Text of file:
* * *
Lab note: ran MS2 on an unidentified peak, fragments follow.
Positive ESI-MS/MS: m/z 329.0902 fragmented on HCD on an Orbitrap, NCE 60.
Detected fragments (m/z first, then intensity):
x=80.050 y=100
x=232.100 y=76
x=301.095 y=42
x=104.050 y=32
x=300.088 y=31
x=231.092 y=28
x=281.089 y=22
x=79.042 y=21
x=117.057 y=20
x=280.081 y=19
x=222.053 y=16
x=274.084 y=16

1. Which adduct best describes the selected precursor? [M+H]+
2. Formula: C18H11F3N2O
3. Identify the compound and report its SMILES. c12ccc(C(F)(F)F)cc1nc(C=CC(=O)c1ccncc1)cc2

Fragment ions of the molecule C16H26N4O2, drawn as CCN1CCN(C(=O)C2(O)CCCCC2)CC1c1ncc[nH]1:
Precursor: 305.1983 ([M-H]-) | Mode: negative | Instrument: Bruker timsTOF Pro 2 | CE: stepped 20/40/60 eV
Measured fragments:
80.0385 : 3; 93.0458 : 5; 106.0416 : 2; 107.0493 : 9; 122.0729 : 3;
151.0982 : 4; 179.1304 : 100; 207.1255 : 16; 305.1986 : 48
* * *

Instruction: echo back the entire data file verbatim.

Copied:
Lab note: ran MS2 on an unidentified peak, fragments follow.
Positive ESI-MS/MS: m/z 329.0902 fragmented on HCD on an Orbitrap, NCE 60.
Detected fragments (m/z first, then intensity):
x=80.050 y=100
x=232.100 y=76
x=301.095 y=42
x=104.050 y=32
x=300.088 y=31
x=231.092 y=28
x=281.089 y=22
x=79.042 y=21
x=117.057 y=20
x=280.081 y=19
x=222.053 y=16
x=274.084 y=16

1. Which adduct best describes the selected precursor? [M+H]+
2. Formula: C18H11F3N2O
3. Identify the compound and report its SMILES. c12ccc(C(F)(F)F)cc1nc(C=CC(=O)c1ccncc1)cc2

Fragment ions of the molecule C16H26N4O2, drawn as CCN1CCN(C(=O)C2(O)CCCCC2)CC1c1ncc[nH]1:
Precursor: 305.1983 ([M-H]-) | Mode: negative | Instrument: Bruker timsTOF Pro 2 | CE: stepped 20/40/60 eV
Measured fragments:
80.0385 : 3; 93.0458 : 5; 106.0416 : 2; 107.0493 : 9; 122.0729 : 3;
151.0982 : 4; 179.1304 : 100; 207.1255 : 16; 305.1986 : 48